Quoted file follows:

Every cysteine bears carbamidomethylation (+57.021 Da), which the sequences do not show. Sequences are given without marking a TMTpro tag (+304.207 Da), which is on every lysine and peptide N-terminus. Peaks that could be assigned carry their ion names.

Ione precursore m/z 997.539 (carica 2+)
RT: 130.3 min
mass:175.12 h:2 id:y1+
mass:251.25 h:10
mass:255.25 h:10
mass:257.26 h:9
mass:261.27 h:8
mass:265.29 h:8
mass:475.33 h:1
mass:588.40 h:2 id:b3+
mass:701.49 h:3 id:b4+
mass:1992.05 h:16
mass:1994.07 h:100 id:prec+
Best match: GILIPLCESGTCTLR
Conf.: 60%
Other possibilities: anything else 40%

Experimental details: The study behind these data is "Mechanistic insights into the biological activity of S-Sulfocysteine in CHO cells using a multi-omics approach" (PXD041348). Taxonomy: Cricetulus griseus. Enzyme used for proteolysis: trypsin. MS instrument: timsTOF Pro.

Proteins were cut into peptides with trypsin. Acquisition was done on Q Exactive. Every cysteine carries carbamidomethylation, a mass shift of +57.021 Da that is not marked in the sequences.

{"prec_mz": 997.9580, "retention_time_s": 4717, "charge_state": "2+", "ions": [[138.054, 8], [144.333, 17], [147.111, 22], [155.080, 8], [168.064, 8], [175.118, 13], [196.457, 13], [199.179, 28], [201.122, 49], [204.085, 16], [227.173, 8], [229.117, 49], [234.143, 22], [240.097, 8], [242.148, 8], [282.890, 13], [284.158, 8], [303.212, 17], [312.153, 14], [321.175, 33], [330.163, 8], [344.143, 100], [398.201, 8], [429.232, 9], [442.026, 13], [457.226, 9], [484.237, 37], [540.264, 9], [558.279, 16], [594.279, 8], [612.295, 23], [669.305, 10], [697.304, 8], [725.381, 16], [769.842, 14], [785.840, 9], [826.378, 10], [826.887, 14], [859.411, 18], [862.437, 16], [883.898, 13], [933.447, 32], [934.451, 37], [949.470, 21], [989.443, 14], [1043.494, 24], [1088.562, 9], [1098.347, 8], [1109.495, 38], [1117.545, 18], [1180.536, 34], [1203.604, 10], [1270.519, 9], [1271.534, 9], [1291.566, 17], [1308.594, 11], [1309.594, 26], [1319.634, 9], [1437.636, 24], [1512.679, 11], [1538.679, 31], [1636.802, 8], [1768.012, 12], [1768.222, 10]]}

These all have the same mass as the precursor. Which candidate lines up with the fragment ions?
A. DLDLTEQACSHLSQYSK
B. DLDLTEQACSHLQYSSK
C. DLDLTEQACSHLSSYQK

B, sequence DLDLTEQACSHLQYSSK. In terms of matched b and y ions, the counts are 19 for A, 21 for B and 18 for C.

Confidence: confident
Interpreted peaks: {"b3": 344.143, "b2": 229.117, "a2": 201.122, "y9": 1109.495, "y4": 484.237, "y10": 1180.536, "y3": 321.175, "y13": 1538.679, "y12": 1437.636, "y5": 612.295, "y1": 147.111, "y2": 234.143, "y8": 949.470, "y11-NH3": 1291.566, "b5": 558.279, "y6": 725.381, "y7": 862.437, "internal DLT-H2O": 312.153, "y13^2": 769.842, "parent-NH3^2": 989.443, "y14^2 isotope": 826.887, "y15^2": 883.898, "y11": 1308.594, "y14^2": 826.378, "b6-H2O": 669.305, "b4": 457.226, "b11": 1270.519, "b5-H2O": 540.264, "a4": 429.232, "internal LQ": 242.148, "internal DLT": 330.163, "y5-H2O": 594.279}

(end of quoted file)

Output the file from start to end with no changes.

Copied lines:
Every cysteine bears carbamidomethylation (+57.021 Da), which the sequences do not show. Sequences are given without marking a TMTpro tag (+304.207 Da), which is on every lysine and peptide N-terminus. Peaks that could be assigned carry their ion names.

Ione precursore m/z 997.539 (carica 2+)
RT: 130.3 min
mass:175.12 h:2 id:y1+
mass:251.25 h:10
mass:255.25 h:10
mass:257.26 h:9
mass:261.27 h:8
mass:265.29 h:8
mass:475.33 h:1
mass:588.40 h:2 id:b3+
mass:701.49 h:3 id:b4+
mass:1992.05 h:16
mass:1994.07 h:100 id:prec+
Best match: GILIPLCESGTCTLR
Conf.: 60%
Other possibilities: anything else 40%

Experimental details: The study behind these data is "Mechanistic insights into the biological activity of S-Sulfocysteine in CHO cells using a multi-omics approach" (PXD041348). Taxonomy: Cricetulus griseus. Enzyme used for proteolysis: trypsin. MS instrument: timsTOF Pro.

Proteins were cut into peptides with trypsin. Acquisition was done on Q Exactive. Every cysteine carries carbamidomethylation, a mass shift of +57.021 Da that is not marked in the sequences.

{"prec_mz": 997.9580, "retention_time_s": 4717, "charge_state": "2+", "ions": [[138.054, 8], [144.333, 17], [147.111, 22], [155.080, 8], [168.064, 8], [175.118, 13], [196.457, 13], [199.179, 28], [201.122, 49], [204.085, 16], [227.173, 8], [229.117, 49], [234.143, 22], [240.097, 8], [242.148, 8], [282.890, 13], [284.158, 8], [303.212, 17], [312.153, 14], [321.175, 33], [330.163, 8], [344.143, 100], [398.201, 8], [429.232, 9], [442.026, 13], [457.226, 9], [484.237, 37], [540.264, 9], [558.279, 16], [594.279, 8], [612.295, 23], [669.305, 10], [697.304, 8], [725.381, 16], [769.842, 14], [785.840, 9], [826.378, 10], [826.887, 14], [859.411, 18], [862.437, 16], [883.898, 13], [933.447, 32], [934.451, 37], [949.470, 21], [989.443, 14], [1043.494, 24], [1088.562, 9], [1098.347, 8], [1109.495, 38], [1117.545, 18], [1180.536, 34], [1203.604, 10], [1270.519, 9], [1271.534, 9], [1291.566, 17], [1308.594, 11], [1309.594, 26], [1319.634, 9], [1437.636, 24], [1512.679, 11], [1538.679, 31], [1636.802, 8], [1768.012, 12], [1768.222, 10]]}

These all have the same mass as the precursor. Which candidate lines up with the fragment ions?
A. DLDLTEQACSHLSQYSK
B. DLDLTEQACSHLQYSSK
C. DLDLTEQACSHLSSYQK

B, sequence DLDLTEQACSHLQYSSK. In terms of matched b and y ions, the counts are 19 for A, 21 for B and 18 for C.

Confidence: confident
Interpreted peaks: {"b3": 344.143, "b2": 229.117, "a2": 201.122, "y9": 1109.495, "y4": 484.237, "y10": 1180.536, "y3": 321.175, "y13": 1538.679, "y12": 1437.636, "y5": 612.295, "y1": 147.111, "y2": 234.143, "y8": 949.470, "y11-NH3": 1291.566, "b5": 558.279, "y6": 725.381, "y7": 862.437, "internal DLT-H2O": 312.153, "y13^2": 769.842, "parent-NH3^2": 989.443, "y14^2 isotope": 826.887, "y15^2": 883.898, "y11": 1308.594, "y14^2": 826.378, "b6-H2O": 669.305, "b4": 457.226, "b11": 1270.519, "b5-H2O": 540.264, "a4": 429.232, "internal LQ": 242.148, "internal DLT": 330.163, "y5-H2O": 594.279}